Similarly, the photo-op tale is, at least perhaps for foes of Trump, too good not to be true, a truism also characteristic of many media myths.

Likewise, the tale of the photo op is focused on a clear central actor — a clear villain, in this case. In that regard, it’s reminiscent of the central actor in the mythical but enduring tale of William Randolph Hearst, a media bogeyman for all time, and his vow to “furnish the war” with Spain in the late 19th century.

Moreover, the photo op episode lends itself to readily identifiable shorthand, not unlike the myth of the so-called “Cronkite Moment,” in which an editorial comment by CBS News anchor Walter Cronkite in 1968 supposedly swung public opinion against the war in Vietnam. The epithet “Trump’s photo op” already is routinely associated with the events near the White House on June 1, 2020.

Another feature of media myths is that high-profile challenges to arise well after the erroneous narrative is in place. Such was the case of the media myth that Washington Post reporters brought down Richard Nixon’s presidency. What I call the heroic journalists interpretation of the Watergate scandal took hold before it was ever prominently challenged. The inspector general’s report was released slightly more than a year after the photo-op episode.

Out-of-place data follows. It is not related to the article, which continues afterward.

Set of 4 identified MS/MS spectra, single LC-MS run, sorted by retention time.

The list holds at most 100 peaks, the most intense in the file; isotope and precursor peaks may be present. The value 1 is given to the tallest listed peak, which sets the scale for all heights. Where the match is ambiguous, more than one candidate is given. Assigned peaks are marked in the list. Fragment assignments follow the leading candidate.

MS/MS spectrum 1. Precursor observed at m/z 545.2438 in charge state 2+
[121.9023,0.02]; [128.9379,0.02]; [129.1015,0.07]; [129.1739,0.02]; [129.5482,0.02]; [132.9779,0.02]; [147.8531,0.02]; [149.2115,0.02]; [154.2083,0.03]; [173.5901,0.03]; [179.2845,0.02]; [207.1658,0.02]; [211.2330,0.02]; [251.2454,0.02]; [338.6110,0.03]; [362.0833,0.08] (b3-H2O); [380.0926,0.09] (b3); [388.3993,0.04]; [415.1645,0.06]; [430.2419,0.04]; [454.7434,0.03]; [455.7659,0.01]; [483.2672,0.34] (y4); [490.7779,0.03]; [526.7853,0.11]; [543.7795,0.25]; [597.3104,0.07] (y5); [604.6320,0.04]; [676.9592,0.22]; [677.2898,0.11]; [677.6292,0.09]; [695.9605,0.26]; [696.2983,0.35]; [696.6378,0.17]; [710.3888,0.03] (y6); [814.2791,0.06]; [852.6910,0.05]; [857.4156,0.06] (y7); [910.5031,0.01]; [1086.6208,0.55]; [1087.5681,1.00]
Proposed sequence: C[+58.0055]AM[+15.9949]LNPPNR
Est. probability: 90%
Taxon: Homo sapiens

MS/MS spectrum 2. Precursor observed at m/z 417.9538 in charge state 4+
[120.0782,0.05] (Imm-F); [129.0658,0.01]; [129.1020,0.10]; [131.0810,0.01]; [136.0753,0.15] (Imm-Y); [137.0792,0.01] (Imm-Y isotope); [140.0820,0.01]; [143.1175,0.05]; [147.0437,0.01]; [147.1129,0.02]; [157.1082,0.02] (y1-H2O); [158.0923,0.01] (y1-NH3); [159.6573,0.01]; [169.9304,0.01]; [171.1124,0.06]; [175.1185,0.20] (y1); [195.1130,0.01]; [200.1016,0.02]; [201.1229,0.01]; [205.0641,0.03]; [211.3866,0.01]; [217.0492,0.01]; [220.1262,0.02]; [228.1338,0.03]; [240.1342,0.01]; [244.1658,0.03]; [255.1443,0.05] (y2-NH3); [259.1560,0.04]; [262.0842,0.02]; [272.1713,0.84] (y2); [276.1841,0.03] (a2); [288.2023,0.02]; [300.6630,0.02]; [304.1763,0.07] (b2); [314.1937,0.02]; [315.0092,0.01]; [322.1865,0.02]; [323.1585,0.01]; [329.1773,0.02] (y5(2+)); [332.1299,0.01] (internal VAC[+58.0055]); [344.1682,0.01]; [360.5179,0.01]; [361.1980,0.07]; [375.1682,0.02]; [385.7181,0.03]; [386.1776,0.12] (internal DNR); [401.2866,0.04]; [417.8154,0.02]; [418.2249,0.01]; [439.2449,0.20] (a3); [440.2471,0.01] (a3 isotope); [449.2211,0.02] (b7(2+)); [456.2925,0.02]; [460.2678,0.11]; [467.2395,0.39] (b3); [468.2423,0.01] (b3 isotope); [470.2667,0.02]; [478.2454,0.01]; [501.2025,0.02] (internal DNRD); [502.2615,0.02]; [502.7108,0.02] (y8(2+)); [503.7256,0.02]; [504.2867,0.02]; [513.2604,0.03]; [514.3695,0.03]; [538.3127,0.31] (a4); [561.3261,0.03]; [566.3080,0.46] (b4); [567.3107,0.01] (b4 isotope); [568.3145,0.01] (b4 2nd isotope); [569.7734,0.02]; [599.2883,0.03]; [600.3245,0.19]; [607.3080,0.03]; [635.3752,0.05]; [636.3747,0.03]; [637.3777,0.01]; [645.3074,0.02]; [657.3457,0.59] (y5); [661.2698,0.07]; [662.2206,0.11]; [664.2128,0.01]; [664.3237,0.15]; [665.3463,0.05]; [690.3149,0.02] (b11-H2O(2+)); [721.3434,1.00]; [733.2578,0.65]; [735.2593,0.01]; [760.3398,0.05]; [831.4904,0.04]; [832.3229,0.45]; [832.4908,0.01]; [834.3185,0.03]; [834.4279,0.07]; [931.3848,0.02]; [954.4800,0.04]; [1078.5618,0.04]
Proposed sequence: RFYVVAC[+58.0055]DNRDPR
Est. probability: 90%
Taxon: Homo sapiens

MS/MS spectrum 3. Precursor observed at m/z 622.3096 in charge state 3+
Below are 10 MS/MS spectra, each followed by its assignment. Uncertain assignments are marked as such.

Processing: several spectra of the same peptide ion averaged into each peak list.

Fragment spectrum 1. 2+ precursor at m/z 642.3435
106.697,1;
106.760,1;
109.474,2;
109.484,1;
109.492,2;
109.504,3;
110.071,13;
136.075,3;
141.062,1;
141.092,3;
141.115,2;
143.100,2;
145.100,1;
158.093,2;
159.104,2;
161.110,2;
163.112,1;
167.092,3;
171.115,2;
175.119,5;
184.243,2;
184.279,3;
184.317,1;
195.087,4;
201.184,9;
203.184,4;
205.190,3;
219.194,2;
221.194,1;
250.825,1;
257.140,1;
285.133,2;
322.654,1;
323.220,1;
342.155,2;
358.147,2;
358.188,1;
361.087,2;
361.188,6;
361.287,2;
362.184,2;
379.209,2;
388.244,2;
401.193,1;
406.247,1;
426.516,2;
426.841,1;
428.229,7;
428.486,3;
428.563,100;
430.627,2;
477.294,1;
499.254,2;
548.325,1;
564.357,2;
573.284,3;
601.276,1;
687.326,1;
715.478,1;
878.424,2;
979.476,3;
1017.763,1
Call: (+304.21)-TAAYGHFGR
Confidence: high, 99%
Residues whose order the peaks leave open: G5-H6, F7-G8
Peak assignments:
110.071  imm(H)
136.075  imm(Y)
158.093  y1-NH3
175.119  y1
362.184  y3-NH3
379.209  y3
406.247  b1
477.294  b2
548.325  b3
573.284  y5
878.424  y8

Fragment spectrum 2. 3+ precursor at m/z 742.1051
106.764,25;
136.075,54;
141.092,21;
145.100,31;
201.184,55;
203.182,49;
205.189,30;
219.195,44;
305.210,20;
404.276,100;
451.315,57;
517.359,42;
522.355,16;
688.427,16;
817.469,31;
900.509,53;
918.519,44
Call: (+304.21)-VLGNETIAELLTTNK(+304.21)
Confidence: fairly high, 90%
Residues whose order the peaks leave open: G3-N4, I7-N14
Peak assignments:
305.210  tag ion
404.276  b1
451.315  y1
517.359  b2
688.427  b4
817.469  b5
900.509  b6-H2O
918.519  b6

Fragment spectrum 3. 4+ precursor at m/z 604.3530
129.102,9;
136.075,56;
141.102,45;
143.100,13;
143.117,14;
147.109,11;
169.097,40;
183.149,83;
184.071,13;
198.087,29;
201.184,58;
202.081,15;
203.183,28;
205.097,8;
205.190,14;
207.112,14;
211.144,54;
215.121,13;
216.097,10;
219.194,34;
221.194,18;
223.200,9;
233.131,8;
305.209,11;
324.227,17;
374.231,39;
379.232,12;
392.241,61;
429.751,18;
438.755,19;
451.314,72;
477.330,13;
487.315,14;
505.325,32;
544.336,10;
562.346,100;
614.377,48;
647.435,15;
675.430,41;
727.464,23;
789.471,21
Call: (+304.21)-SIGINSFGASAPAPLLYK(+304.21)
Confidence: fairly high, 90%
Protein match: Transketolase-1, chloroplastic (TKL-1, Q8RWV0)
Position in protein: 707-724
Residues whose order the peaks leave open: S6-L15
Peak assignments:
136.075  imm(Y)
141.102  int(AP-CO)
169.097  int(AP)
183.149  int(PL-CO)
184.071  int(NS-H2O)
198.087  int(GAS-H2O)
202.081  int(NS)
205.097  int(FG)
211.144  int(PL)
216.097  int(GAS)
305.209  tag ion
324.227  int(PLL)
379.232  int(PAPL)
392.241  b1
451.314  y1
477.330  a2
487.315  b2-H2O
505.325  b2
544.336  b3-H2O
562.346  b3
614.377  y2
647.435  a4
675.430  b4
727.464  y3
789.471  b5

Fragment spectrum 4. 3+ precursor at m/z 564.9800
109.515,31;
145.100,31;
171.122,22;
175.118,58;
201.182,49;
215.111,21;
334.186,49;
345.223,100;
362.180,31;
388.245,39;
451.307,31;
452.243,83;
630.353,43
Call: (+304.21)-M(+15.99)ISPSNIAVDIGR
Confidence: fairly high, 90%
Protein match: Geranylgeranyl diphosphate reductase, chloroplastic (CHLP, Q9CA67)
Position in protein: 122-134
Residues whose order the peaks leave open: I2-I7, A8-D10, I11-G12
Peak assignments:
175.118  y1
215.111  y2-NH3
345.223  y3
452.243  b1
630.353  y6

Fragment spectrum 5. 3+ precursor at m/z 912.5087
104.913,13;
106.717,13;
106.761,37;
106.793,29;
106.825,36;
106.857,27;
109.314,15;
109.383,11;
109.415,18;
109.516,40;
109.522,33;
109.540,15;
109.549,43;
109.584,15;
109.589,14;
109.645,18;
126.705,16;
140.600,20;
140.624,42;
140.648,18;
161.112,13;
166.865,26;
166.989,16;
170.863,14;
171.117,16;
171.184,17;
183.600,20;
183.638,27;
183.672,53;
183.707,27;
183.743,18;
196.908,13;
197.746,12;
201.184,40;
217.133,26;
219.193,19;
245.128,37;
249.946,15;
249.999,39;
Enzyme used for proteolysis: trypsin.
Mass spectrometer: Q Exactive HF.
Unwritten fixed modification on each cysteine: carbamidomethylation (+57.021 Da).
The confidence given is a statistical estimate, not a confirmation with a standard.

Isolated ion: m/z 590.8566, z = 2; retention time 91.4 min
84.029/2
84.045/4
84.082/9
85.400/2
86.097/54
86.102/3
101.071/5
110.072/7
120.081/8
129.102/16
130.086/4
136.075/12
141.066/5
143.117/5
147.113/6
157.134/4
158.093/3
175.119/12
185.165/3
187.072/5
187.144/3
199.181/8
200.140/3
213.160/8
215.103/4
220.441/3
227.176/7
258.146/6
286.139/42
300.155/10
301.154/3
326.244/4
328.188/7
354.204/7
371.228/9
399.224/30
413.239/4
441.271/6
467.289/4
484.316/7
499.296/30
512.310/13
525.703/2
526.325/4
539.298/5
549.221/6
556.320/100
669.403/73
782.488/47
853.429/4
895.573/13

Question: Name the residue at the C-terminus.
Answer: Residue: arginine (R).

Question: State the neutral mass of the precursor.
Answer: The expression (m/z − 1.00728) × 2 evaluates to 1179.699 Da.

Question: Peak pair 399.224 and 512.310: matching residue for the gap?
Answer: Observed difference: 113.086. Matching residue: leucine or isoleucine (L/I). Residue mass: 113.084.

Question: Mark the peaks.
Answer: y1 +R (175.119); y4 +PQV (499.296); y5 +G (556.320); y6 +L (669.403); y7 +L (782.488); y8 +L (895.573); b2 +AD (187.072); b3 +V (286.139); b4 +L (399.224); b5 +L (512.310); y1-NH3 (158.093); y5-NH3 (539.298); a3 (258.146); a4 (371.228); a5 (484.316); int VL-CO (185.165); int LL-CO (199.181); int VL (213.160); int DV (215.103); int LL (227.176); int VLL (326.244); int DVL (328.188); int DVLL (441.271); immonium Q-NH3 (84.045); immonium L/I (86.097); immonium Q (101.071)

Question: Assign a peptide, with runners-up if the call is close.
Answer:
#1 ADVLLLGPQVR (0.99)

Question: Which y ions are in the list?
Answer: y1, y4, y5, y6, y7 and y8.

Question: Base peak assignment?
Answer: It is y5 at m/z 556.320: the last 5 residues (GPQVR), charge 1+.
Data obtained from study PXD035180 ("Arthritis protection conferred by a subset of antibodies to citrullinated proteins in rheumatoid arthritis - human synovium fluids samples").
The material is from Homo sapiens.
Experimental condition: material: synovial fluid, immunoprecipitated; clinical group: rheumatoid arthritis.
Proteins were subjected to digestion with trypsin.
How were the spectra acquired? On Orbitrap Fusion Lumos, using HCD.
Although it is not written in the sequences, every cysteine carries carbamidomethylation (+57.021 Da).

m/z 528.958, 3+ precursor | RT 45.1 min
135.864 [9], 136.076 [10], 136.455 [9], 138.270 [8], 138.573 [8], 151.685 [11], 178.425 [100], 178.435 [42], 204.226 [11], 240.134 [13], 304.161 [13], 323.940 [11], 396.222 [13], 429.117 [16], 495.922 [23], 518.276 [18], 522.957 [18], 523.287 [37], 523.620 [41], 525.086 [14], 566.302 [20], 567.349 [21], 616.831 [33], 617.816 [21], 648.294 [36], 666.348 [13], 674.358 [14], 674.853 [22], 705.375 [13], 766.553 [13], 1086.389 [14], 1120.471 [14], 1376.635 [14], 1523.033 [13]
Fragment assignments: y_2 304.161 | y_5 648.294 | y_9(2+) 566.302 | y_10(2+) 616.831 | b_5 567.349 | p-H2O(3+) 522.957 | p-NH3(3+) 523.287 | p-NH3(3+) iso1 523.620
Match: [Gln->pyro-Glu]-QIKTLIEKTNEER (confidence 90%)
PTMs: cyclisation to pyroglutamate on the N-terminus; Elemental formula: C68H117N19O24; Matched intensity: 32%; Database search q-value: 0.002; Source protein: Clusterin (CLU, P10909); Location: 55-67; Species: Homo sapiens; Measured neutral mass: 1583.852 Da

And even then, the inspector general’s report set off little soul-searching by the corporate media, especially by news outlets such as CNN, which ran hard with the photo-op story as it unfolded last year.


But rarely do the corporate media take to soul-searching or apologies when they fumble an important story, a point made in my media-mythbusting book, Getting It Wrong. Or as media critic Jack Shafer noted years ago:

“The rotten truth is that media organizations are better at correcting trivial errors of fact — proper spellings of last names, for example — than they are at fixing a botched story.”

Shafer further wrote: “Individual journalists are a lot like doctors, lawyers, and pilots in that they hate to admit they were wrong no matter what the facts are.”

So it’s been with the Trump-photo op. Corporate media have been disinclined to offer explanations or to revisit their misguided assumptions in any sustained way.

In a few instances, journalists have openly disparaged the inspector general’s report. CNN’s chief domestic correspondent, Jim Acosta, referred to Trump’s private estate in Florida and sneered that the report suggested “this inspector general was auditioning to become the inspector general at Mar-A-Lago because this is almost a whitewash of what occurred on June 1st.”

Almost a “whitewash”? And what was that about reluctance to concede error “no matter what the facts are”?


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Runup to the Oscars: ‘Politically inspired movies’ and the myth of Watergate

In Cinematic treatments, Debunking, Error, Media myths, Scandal, Washington Post, Watergate myth on February 22, 2013 at 2:51 pm

The runup to the Academy Awards ceremony brings inevitable bursts of nostalgia — as well as the almost-predictable appearance of hoary media myths.